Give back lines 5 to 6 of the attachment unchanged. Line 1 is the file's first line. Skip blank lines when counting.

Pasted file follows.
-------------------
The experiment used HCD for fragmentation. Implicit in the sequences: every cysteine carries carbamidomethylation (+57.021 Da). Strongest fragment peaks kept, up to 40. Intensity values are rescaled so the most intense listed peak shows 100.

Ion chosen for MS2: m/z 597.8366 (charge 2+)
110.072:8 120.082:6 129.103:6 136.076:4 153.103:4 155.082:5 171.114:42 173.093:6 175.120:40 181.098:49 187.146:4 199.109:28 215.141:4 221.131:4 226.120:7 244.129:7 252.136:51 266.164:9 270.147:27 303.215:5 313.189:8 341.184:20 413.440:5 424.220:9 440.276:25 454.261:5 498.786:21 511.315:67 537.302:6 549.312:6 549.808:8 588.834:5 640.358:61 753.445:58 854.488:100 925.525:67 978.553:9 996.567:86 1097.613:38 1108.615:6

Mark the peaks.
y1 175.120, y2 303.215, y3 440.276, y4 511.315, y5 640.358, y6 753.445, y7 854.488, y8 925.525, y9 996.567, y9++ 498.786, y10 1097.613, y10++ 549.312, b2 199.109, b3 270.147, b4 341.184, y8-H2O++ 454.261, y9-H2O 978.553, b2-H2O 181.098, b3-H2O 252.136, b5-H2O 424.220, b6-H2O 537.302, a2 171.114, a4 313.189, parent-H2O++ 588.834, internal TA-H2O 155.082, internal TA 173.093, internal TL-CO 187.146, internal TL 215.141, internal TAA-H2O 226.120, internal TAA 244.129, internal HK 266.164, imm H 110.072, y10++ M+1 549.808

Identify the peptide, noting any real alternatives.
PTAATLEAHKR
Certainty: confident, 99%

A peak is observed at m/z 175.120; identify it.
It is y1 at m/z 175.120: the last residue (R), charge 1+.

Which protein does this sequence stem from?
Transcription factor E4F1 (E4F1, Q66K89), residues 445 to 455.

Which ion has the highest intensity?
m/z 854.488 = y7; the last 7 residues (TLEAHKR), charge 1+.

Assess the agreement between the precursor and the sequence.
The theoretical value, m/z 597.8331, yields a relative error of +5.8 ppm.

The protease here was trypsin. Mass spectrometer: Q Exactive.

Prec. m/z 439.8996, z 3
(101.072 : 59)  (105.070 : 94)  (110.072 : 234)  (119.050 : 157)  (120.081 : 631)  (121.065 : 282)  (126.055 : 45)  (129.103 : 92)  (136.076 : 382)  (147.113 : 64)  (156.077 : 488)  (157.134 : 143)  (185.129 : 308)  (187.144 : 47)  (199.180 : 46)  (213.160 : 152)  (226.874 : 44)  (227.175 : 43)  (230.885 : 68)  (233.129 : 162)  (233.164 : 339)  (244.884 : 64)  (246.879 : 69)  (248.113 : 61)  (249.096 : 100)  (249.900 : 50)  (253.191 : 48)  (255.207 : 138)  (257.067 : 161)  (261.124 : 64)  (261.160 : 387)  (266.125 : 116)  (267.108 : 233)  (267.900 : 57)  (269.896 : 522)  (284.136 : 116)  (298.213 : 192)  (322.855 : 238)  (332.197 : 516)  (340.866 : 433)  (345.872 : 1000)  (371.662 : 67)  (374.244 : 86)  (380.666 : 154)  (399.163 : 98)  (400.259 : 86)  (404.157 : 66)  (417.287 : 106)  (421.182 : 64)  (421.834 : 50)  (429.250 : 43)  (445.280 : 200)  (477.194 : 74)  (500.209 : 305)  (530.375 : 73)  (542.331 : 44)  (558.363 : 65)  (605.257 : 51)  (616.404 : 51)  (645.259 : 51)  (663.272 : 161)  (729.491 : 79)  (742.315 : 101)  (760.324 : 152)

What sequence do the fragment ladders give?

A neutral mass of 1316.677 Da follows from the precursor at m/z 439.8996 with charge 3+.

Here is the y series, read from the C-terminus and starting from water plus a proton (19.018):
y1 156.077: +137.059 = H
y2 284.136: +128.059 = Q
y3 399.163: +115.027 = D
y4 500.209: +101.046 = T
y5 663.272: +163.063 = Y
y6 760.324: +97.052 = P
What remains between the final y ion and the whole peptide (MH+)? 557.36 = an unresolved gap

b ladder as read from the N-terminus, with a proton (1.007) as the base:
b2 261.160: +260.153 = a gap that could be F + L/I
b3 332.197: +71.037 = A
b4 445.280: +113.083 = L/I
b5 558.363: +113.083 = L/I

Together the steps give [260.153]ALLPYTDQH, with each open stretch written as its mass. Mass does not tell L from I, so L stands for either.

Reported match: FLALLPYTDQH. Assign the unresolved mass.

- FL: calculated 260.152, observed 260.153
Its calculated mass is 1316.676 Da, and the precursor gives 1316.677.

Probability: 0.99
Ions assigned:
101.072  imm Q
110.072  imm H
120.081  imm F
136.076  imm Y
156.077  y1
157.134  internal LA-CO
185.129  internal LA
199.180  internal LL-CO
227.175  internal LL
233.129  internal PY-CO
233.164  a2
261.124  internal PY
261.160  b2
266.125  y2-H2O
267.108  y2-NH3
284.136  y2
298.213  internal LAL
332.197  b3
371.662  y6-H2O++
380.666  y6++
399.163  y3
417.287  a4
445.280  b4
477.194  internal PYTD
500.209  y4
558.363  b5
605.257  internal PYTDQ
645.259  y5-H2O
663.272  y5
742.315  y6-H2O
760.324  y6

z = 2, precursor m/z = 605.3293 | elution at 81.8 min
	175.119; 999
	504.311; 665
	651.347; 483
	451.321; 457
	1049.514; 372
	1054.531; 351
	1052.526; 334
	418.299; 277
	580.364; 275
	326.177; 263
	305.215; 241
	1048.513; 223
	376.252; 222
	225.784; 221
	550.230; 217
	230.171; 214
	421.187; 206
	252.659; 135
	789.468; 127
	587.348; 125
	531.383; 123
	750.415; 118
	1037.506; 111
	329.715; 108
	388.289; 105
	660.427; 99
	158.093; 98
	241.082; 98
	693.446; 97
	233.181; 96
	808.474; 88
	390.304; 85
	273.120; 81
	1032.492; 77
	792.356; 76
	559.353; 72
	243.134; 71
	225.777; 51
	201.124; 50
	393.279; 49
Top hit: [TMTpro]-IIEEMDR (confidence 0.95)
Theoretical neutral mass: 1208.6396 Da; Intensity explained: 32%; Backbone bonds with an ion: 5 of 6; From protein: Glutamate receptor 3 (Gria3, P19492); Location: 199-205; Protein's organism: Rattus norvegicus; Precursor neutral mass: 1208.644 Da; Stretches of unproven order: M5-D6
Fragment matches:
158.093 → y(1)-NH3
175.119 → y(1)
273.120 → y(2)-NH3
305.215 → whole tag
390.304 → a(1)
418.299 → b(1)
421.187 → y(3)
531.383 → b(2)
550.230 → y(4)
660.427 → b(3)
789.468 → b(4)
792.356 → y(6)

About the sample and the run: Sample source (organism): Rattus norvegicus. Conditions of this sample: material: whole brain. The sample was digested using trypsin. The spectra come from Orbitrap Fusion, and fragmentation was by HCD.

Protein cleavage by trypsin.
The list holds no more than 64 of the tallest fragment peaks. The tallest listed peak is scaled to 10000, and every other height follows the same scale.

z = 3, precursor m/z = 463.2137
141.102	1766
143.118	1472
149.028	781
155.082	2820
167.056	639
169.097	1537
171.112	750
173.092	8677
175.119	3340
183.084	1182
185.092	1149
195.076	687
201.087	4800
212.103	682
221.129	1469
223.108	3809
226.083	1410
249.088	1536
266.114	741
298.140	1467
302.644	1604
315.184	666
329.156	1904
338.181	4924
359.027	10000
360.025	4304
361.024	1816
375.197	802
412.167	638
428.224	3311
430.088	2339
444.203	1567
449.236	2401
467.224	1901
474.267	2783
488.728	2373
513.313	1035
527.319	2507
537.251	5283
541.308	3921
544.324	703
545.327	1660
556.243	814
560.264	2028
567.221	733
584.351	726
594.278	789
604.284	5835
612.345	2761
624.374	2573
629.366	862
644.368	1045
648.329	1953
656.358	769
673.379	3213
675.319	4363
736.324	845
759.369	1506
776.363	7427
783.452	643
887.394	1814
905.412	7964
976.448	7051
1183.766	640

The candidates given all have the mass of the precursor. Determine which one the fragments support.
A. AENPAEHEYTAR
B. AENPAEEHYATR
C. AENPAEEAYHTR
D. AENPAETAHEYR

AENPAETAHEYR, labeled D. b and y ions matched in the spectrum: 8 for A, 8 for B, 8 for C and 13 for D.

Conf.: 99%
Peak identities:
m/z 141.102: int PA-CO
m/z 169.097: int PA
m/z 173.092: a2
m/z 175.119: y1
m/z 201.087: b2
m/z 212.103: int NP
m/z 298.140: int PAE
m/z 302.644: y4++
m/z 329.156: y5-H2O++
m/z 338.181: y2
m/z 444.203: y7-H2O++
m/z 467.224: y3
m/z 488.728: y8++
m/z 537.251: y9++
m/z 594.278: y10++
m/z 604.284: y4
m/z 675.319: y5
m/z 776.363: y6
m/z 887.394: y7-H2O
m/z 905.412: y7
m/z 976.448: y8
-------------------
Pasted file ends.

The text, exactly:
y1 175.120, y2 303.215, y3 440.276, y4 511.315, y5 640.358, y6 753.445, y7 854.488, y8 925.525, y9 996.567, y9++ 498.786, y10 1097.613, y10++ 549.312, b2 199.109, b3 270.147, b4 341.184, y8-H2O++ 454.261, y9-H2O 978.553, b2-H2O 181.098, b3-H2O 252.136, b5-H2O 424.220, b6-H2O 537.302, a2 171.114, a4 313.189, parent-H2O++ 588.834, internal TA-H2O 155.082, internal TA 173.093, internal TL-CO 187.146, internal TL 215.141, internal TAA-H2O 226.120, internal TAA 244.129, internal HK 266.164, imm H 110.072, y10++ M+1 549.808

Identify the peptide, noting any real alternatives.